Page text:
Why? DF reader Stuart Lamble offered this explanation via email:

With the UI as Apple currently has it, there’s no ambiguity: it’ll expand the selection to that item. With the other way, you don’t know. Maybe it’ll reduce the selection, maybe it’ll expand it. It depends on where the first item selected happens to be in the list.

I’m not saying that I believe it’s the right choice to make, but I can understand why a UI designer might make that choice.

I agree that there’s a certain cogency to this argument. The idea here is that anchored selection involves an invisible marker: you can’t tell just by looking at a selection of multiple items in a list which end is the anchor point. E.g. imagine you sit down at a computer and you see four items selected in the middle of a list, but you don’t know how the selection was made (Shift-Down? Shift-Up? with the mouse?). In this situation, you wouldn’t know what would happen if you hit Shift-Up or Shift-Down. With the unanchored model, on the other hand, you always know: Shift-Up will extend at the top, Shift-Down will extend at the bottom.

This strikes me as a contrived scenario, however, and therefore a poor justification for unanchored selection. How often do you come back to your computer, or switch back to an app that’s been in the background for an extended period, and decide to begin extending an existing multiple-item list selection? I think selections are almost always made in one step, and so in practice, anchored selection is never confusing.4

The more obvious justification for unanchored selection is that it allows you to make a multiple-item selection by starting with an item in the middle of your intended range. This too seems somewhat contrived, however. I, for one, never do this.

Neither justification for unanchored selection is sufficient to put aside the aforementioned key advantage of anchored selection: that it allows you to easily correct mistakes without reaching for the mouse, because it allows you to both extend and shrink the selection using the keyboard.

There is nothing wrong with using the mouse to select (or deselect) items in a list — I do so frequently, when my hand is already on the mouse. But you shouldn’t have to switch from using keyboard shortcuts to the mouse just because you selected one too many items.

The ease with which you can recover from mistakes is a good barometer for the overall usability of software. Two good rules of thumb: it should be easy to recover from mistakes; and it should be difficult to make mistakes that cannot easily be undone (e.g. asking for confirmation before emptying the trash).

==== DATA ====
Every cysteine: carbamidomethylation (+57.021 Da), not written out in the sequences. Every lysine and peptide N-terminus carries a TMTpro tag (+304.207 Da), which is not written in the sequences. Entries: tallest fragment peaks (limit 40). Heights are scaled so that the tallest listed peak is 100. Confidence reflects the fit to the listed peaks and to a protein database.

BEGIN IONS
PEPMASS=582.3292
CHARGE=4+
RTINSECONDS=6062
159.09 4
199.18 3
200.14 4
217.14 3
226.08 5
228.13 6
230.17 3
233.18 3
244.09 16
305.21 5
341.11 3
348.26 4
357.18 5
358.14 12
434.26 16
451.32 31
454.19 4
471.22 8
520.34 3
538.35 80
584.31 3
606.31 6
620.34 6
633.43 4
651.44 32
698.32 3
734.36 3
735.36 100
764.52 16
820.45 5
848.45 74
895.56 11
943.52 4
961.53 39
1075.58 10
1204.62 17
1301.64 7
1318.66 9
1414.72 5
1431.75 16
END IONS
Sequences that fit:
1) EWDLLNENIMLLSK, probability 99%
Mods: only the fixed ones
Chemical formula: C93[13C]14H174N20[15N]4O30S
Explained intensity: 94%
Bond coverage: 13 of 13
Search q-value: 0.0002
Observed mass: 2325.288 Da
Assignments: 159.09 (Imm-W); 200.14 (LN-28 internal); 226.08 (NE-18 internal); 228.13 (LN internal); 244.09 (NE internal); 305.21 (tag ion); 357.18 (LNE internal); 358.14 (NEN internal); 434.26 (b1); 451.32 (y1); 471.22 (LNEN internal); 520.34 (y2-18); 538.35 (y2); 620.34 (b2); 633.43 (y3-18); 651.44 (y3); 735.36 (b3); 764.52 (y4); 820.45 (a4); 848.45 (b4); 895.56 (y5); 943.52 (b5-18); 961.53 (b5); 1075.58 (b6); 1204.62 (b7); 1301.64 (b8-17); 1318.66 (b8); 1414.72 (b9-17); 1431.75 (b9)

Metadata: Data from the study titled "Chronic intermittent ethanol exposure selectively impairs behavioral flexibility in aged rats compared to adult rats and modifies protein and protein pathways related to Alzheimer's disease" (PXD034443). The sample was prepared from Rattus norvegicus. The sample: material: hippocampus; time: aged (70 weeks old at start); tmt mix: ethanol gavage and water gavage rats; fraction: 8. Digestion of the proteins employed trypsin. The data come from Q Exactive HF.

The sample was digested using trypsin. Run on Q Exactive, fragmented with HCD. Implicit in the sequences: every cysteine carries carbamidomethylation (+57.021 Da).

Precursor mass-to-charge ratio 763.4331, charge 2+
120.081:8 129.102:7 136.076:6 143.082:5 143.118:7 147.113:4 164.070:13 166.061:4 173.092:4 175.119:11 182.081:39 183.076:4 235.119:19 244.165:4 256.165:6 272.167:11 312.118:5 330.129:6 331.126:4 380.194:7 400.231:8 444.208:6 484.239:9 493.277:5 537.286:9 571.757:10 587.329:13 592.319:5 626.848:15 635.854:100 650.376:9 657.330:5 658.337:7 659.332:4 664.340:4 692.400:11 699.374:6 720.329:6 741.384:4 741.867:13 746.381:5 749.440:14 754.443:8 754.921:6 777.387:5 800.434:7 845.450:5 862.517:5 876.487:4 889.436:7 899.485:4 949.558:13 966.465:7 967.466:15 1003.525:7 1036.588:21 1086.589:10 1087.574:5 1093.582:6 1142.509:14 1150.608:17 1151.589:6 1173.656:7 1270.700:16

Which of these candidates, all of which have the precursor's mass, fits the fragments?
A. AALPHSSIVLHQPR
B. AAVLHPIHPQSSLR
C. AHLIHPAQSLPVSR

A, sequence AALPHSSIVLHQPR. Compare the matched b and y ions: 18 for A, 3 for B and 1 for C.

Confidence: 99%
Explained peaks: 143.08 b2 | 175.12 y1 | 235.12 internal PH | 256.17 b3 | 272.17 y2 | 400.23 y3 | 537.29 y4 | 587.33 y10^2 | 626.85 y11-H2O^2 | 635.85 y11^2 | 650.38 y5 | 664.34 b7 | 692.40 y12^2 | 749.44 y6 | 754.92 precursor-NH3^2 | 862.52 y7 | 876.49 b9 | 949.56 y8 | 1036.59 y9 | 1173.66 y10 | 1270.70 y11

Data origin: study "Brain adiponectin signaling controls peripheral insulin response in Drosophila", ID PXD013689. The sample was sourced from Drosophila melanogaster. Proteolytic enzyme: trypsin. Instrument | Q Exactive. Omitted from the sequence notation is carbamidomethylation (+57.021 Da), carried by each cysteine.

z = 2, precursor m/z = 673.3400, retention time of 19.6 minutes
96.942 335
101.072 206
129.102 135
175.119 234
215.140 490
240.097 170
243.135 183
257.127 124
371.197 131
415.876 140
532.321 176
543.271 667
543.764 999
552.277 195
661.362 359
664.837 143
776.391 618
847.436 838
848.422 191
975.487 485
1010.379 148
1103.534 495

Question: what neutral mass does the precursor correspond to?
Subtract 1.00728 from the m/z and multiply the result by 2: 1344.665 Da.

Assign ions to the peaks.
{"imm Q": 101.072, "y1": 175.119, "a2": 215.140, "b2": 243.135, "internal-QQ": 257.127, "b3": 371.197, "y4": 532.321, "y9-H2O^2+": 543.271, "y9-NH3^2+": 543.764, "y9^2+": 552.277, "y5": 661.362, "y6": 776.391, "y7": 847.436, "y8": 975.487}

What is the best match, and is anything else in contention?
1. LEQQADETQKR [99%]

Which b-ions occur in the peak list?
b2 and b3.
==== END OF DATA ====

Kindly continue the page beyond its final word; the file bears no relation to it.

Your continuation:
Multiple-item selection with the mouse is very forgiving of mistakes. If you’re using the mouse alone, you select multiple items in a list by clicking and dragging to select a range of items. If you click on the first item, then drag down but go too far, you can drag back up (while still holding down the mouse button) to correct your range. In other words, mouse-only selection is anchored, and that’s good, because it allows for making corrections easily.

Using the mouse and keyboard together to select items, however, is unanchored: if you select one item, then Shift-click both above and below that item, both Shift-clicks add to the selection range. In this case, though, unanchored selection is clearly what is called for. If you make a mistake while Shift-clicking or Command-clicking, you can correct the mistake simply by Shift-clicking or Command-clicking again. Using the mouse and keyboard together is clearly the most expressive means of creating a multiple selection, because it allows you to select discontinuous items, something that can’t be done with the keyboard or mouse alone. This expressiveness comes at the expense of complexity, however; those of you reading this are likely well aware of these Shift-click and Command-click selection actions, but many Mac users aren’t.

There’s no reason why you should have to start over or switch to the mouse-plus-keyboard shortcuts just because you overshot your intended range by a few items while using the keyboard-only (Shift-arrow) shortcuts. The keyboard-only shortcuts should use the anchored behavior for the same reason the mouse-only shortcuts do use the anchored behavior: to make it easy to recover from mistakes.